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Made in china violation { January 29 2003 }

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Quick, Form the Box Office
By Al Kamen

Wednesday, January 29, 2003; Page A19

Remember "Boxgate," the incident last week at a St. Louis warehouse in which President Bush touted small business and things made in America? And the problem was, he was standing behind a bunch of boxes that had tape over the words "Made in China"?

Seems the person who did this, said by the White House to be an "overzealous volunteer," may have committed a federal offense.

Covering up the "Made In" labels is against the law, a violation of venerable Title 19, Chapter 4, Subtitle II, Part 1, Sec. 134.11, which "requires that every article of foreign origin (or its container) imported into the United States shall be marked in a conspicuous place as legibly, indelibly and permanently" as possible, "in such manner as to indicate to an ultimate purchaser . . . [the] name of the country of origin of the article."

Further, "any person who, with intent to conceal the information . . . defaces, destroys, removes, alters, covers, obscures, or obliterates any mark required under the provisions of this chapter shall -- (1) upon conviction for the first violation . . . be fined not more than $100,000 or imprisoned for not more than one year, or both. . . ." A year in the slammer?

This is enforced by Customs, now part of the Department of Homeland Security. Might be a good place for Secretary Tom Ridge to start. Or wait! Is Ken Starr busy? Didn't Watergate begin with some tape on a door?

On the Whole, It Sounds Like a Net Loss
Radio Marti and its television counterpart have a well-deserved reputation for being state-of-the-art when it comes to technology. So it's no surprise that Radio Marti is announcing in a new promo that its programs are available on the Internet as well.

The promo begins with a frustrated fellow named Manolo working the dial of his squawking radio, trying to tune in to Marti.

His much more techno-astute wife, upon seeing what he's doing, tells him: "You don't need a radio anymore to listen to Radio Marti." What's more, she says, "Radio and Television Marti are also on the Internet without interference" from government jamming.

At this, Manolo gets so excited, he logs on and then we hear a loud crash as he tosses his radio out the window.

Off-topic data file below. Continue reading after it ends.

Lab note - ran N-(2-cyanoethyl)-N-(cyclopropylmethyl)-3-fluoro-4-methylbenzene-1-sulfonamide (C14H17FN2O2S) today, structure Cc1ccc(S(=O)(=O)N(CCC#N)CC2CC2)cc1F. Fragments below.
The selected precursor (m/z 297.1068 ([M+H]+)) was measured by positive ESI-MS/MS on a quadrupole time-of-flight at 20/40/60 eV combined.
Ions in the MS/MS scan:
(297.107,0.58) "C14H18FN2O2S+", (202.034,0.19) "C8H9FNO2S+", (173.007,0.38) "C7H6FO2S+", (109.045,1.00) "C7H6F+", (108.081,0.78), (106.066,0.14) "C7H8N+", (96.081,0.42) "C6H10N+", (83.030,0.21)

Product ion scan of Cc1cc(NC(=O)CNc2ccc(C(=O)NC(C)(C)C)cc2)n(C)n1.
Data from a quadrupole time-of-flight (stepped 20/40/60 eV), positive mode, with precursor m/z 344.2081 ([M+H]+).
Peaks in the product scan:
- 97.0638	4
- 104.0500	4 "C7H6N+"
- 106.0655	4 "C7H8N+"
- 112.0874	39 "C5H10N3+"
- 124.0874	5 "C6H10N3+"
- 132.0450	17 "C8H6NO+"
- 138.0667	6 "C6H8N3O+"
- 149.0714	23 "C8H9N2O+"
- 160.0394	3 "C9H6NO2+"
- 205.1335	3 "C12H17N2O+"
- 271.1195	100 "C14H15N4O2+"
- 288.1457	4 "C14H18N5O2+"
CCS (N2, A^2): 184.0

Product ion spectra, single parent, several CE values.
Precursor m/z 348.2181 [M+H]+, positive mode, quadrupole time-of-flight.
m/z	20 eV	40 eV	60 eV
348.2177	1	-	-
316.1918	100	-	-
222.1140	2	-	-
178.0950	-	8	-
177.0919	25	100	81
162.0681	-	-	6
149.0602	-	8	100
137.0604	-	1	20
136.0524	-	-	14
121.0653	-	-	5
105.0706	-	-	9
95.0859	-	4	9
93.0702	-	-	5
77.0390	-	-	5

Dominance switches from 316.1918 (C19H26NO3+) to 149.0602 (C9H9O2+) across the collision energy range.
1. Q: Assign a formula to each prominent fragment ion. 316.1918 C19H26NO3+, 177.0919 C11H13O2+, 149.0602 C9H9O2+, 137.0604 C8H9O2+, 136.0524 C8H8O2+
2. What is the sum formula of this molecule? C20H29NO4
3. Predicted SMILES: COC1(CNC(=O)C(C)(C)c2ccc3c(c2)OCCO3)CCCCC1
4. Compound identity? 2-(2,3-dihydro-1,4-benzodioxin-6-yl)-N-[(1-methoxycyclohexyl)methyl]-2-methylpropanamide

Ain't technology grand? Couple of small problems with this: First, hardly anyone in Cuba has Internet access, and most of those who do are government-approved. Also, there are, last we checked, only three Internet service providers in Cuba, all of them controlled by the commies. They can and do block the site and they can -- though maybe without the sophistication of the Chinese -- monitor who logs on.

"Although Internet usage in Cuba remains small," an International Broadcasting Bureau official said, "we believe we should be using every available technology to reach Cubans on the island." There are about 40,000 people logging on "clandestinely," the official said, citing Cuban government numbers, and "government controls are not perfect."

And maybe folks in other countries -- even in Florida -- if they are interested, would be able to log on through For now, let's hope Manolo has a friend in the radio repair business.

The Hard Cell in the Eternal City
Attorney General John D. Ashcroft, usually a hard-driven traveler, took time out last Wednesday in Rome -- before heading to the World Economic Forum in Davos, Switzerland, on Friday -- to take in some of the sites in the Eternal City.

Ashcroft and his wife, Janice, accompanied by a half-dozen or so security folks plus aides and guides, were spotted touring the Coliseum early that afternoon, down among the cells where the Romans kept the Christians and the lions.

He had a 5:30 meeting with Italian Interior Minister Giuseppe Pisanu. There was another meeting the next morning with Justice Minister Roberto Castelli, then off to Switzerland. (Photo ops occurred at each meeting.)

Terrorists have been active in Italy. But apparently no al Qaeda cells were uncovered.

Three Bottles of Aspirin Ought to Do It
White House spokesman Ari Fleischer treated those visiting the White House Web site yesterday afternoon to a brief preview of Bush's State of the Union address. One component, he said, would be Bush's proposals to strengthen and improve the health of tens of millions of Americans, "particularly for some 30 to 40 senior citizens who do not have prescription drug coverage as part of their Medicare plan."

Shouldn't be too hard.

2003 The Washington Post Company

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